Thomas Jefferson Papers

From Thomas Jefferson to John Jay, 30 August 1785

To John Jay

Paris Aug. 30. 1785.


I had the honour of writing to you on the 14th. inst. by a Mr. Cannon of Connecticut who was to sail in the packet. Since that date yours of July 13. is come to hand. The times for the sailing of the packets being somewhat deranged, I avail myself of a conveiance of the present by the Mr. Fitzhughs of Virginia who expect to land at Philadelphia.

I inclose you a correspondence which has taken place between the Marechal de Castries, minister of the Marine, and myself. It is on the subject of the prize money due to the officers and crew of the Alliance for prizes taken in Europe under the command of Capt. Jones. That officer has been here under the direction of Congress near two years solliciting the liquidation and paiment of that money. Infinite delays had retarded the liquidation till the month of June. It was expected, when the liquidation was announced to be completed, that the money was to be received. The M. de Castries doubted the authority of Capt. Jones to receive it and wrote to me for information. I wrote him the letter dated July 10. which seemed to clear away that difficulty. Another arose. A Mr. Puchilberg presented powers to receive the money. I wrote then the letter of Aug. 3. and received that of the M. de Castries of Aug. 12. acknoleging he was satisfied as to this difficulty, but announcing another, to wit, that possibly some French subjects might have been on board the Alliance, and therefore that Capt. Jones ought to give security for the repaiment of their portions. Capt. Jones had before told me there was not a Frenchman on board that vessel but the Captain. I enquired of Mr. Barclay. He told me he was satisfied there was not one. Here then was a mere possibility, a shadow of a right, opposed to a certain, to a substantial one which existed in the mass of the crew and which was likely to be delayed; for it could not be expected that Capt. Jones could, in a strange country, find the security required. These difficulties I suppose to have been conjured up, one after another by Mr. Puchilberg, who wanted to get hold of the money. I saw but one way to cut short these everlasting delays, which were ruining the officer solliciting the paiment of the money, and keeping our seamen out of what they had hardly fought for years ago. This was, to undertake to ask an order from Congress for the paiment of any French claimants by their banker in Paris, and in the mean time to undertake to order such paiment should any such claimant prove his title before the pleasure of Congress should be made known to me. I consulted with Mr. Barclay who seemed satisfied I might venture this undertaking, because no such claim could be presented. I therefore wrote the letter of Aug. 17. and received that of Aug. 26. finally closing this tedious business. Should what I have done not meet the approbation of Congress, I would pray their immediate sense, because it is not probable that the whole of this money will be paid so hastily, but that their orders may arrive in time to stop a sufficiency for any French claimants who may possibly exist. The following paragraph of a letter from Capt. Jones dated l’Orient Aug. 24. 1785. further satisfies me that my undertaking amounted to nothing in fact. He sais ‘it is impossible that any legal demands should be made on you for French subjects in consequence of your engagements to the Marechal. The Alliance was manned in America, and I never heard of any person’s having served on board that frigate who had been born in France, except the captain, who, as I was informed, had in America abjured the church of Rome, and been naturalized.’ Should Congress approve of what I have done, I will then ask their resolution for the paiment, by their banker here, of any such claims as may be properly authenticated, and will moreover pray of you an authentic roll of the crew of the Alliance with the sums to be allowed to each person, on the subject of which roll Capt. Jones in the letter abovementioned says ‘I carried a set of the rolls with me to America, and before I embarked in the French fleet at Boston, I put them into the hands of Mr. Secretary Livingston, and they were sealed up among the papers of his Office when I left America.’ I think it possible that Mr. Puchilberg may excite claims. Should any name be offered which shall not be found on the roll, it will be a sufficient disproof of the pretention. Should it be found on the roll, it will remain to prove the identity of person, and to enquire if paiment may not have been made in America. I conjecture, from the journals of Congress of June 2. that Landais, who I believe was the captain, may be in America. As his portion of prize money may be considerable, I hope it will be settled in America, where only it can be known whether any advances may have been made him.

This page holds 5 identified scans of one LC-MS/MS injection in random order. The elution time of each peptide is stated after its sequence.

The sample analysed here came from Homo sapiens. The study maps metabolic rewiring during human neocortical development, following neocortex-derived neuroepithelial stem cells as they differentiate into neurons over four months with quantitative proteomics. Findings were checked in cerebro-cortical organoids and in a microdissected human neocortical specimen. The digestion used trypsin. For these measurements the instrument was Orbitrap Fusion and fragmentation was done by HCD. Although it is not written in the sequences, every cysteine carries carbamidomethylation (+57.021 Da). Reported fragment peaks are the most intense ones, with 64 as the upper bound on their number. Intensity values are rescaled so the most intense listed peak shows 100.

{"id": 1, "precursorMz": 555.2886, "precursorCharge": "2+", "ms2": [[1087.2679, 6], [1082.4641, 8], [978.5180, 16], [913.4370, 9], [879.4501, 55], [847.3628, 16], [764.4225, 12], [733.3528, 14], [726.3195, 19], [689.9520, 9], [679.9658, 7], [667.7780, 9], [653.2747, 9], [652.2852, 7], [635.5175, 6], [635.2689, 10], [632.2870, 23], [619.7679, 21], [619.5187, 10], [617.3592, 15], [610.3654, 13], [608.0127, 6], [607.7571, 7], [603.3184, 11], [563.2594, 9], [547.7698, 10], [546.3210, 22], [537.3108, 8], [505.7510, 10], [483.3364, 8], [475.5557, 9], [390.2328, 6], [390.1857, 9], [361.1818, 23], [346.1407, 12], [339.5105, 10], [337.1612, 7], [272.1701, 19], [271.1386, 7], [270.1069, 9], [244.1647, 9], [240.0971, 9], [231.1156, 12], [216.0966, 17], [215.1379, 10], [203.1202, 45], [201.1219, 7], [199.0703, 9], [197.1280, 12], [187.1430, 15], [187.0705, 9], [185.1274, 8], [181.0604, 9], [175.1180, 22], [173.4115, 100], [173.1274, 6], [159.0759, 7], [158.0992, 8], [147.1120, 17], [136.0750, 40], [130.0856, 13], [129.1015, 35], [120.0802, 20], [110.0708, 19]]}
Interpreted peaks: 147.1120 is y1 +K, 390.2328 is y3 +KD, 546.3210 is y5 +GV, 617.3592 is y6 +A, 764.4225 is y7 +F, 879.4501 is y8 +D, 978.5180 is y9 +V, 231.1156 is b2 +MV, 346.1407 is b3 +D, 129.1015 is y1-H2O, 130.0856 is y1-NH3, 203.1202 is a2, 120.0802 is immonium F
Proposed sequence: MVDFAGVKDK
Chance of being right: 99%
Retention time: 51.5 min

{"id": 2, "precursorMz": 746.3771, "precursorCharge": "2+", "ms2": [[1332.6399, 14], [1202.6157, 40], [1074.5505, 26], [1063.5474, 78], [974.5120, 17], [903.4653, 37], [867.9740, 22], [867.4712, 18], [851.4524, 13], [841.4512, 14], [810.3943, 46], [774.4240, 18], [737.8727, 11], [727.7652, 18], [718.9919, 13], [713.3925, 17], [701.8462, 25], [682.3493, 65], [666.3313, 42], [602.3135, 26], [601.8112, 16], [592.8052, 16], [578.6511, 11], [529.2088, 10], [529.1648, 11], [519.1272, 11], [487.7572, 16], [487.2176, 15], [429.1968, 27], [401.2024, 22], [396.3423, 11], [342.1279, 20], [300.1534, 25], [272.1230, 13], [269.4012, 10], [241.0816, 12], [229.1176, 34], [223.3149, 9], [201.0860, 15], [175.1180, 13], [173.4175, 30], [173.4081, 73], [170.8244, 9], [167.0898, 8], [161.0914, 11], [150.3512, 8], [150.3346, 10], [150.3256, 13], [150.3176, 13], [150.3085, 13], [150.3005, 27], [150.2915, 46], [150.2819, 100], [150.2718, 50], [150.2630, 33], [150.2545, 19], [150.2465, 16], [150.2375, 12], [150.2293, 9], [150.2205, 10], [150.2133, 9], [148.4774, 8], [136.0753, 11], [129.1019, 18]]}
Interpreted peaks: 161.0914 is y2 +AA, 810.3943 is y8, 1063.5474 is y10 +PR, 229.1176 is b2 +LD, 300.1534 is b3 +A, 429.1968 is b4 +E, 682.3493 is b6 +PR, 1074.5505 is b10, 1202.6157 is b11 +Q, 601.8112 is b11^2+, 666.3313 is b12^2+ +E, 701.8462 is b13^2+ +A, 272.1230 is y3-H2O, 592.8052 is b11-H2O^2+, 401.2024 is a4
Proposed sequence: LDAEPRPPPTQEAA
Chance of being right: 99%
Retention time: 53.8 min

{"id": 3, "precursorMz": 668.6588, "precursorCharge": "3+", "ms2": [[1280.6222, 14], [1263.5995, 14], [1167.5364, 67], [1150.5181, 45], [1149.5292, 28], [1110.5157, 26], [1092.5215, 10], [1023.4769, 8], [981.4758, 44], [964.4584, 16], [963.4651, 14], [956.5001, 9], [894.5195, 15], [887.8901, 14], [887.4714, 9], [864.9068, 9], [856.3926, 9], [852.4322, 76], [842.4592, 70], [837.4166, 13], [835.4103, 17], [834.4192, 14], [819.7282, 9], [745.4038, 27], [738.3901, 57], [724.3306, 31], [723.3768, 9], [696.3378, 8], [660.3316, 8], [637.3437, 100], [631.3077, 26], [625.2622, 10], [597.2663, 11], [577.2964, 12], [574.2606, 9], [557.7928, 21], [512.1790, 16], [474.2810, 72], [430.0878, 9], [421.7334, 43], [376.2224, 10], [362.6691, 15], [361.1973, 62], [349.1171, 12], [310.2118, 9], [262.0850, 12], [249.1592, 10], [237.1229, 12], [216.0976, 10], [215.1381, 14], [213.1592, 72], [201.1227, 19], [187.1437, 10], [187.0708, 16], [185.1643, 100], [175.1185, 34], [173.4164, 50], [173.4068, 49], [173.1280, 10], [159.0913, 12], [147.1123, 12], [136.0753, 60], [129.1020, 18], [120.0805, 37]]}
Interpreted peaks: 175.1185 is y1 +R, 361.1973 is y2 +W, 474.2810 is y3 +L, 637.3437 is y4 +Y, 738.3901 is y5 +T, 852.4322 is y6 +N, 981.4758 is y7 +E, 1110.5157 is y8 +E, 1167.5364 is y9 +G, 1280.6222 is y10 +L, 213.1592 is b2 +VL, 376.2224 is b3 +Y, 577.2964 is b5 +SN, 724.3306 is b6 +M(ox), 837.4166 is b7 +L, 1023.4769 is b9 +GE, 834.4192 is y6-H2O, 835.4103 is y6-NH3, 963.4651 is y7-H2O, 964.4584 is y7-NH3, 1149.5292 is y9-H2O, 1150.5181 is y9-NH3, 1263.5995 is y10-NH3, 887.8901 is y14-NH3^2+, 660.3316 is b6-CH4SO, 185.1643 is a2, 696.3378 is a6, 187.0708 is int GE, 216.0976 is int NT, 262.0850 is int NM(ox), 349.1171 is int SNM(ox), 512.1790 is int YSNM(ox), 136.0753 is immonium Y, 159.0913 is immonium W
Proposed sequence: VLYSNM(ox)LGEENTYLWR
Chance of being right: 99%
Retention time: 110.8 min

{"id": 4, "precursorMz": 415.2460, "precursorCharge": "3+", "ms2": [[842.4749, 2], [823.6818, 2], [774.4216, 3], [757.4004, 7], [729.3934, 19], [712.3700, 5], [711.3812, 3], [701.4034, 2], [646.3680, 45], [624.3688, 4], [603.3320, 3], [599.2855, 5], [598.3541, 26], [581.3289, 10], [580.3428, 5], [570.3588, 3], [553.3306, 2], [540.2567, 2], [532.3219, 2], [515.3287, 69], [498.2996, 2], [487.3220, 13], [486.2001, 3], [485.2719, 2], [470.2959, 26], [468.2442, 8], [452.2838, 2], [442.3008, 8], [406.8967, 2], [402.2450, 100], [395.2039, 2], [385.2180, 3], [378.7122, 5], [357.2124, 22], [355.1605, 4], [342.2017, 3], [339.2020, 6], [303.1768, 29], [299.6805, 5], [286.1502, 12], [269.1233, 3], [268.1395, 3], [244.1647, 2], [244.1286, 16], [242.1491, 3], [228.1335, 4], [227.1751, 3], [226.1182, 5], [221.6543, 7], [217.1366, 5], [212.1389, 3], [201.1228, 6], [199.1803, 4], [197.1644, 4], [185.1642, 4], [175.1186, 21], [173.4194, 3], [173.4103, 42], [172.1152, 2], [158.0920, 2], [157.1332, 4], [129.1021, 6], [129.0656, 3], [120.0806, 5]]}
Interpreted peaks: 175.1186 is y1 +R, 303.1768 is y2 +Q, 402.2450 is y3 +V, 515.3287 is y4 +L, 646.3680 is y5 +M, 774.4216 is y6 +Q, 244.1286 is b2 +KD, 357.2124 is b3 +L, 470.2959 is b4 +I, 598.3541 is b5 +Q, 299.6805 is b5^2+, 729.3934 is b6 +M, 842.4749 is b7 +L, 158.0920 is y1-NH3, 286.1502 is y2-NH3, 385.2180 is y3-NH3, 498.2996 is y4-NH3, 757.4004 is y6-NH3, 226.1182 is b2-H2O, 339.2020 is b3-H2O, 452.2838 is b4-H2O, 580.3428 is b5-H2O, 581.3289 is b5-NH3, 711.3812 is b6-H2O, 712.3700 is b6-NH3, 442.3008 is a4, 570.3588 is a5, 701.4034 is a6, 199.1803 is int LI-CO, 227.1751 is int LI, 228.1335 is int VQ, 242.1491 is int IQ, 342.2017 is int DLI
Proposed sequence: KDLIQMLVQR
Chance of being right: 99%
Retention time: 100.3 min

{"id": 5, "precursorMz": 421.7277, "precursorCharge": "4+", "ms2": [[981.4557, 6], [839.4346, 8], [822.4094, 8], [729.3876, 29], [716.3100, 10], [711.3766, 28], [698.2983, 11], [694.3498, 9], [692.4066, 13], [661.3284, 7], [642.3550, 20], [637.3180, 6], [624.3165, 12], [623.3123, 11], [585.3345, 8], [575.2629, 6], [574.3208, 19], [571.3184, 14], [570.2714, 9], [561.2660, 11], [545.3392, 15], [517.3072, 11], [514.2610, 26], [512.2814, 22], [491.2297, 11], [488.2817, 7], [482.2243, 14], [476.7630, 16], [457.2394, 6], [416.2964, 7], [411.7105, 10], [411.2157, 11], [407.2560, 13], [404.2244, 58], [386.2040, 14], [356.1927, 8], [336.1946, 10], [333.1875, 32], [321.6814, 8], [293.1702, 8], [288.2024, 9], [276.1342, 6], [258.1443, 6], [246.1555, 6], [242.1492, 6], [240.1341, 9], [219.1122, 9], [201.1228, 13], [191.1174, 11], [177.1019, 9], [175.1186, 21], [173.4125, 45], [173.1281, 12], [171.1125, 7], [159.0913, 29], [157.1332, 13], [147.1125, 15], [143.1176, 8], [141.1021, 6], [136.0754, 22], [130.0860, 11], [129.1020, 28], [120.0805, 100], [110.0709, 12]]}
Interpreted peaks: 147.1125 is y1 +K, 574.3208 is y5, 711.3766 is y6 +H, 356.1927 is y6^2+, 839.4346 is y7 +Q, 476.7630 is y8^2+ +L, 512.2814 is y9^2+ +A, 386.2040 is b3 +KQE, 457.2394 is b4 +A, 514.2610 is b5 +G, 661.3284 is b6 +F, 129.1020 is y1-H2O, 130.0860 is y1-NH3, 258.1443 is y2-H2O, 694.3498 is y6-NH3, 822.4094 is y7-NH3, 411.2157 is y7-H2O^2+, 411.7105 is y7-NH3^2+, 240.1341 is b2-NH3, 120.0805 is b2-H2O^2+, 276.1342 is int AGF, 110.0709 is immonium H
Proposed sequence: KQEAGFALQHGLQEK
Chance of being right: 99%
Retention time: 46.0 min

The person at the head of the post office here sais he proposed to Dr. Franklin a Convention to facilitate the passage of letters through their office and ours, and that he delivered a draught of the Convention proposed, that it might be sent to Congress. I think it possible he may be mistaken in this, as, on my mentioning it to Dr. Franklin, he did not recollect any such draught having been put into his hands. An answer however is expected by them. I mention it that Congress may decide whether they will make any Convention on the subject, and on what principle. The one proposed here was that for letters passing hence into America, the French postage should be collected by our post officers and paid every 6. months, and for letters coming from America here, the American postage should be collected by the post officers here, and paid to us in like manner. A second plan however presents itself; that is, to suppose the sums to be thus collected on each side will be equal, or so nearly equal that the balance will not pay the trouble of keeping accounts and the little bickerings that the settlement of accounts and demands of the balances may occasion: and therefore to make an exchange of postage. This would better secure our harmony, but I do not know that it would be agreed to here. If not, the other might then be agreed to.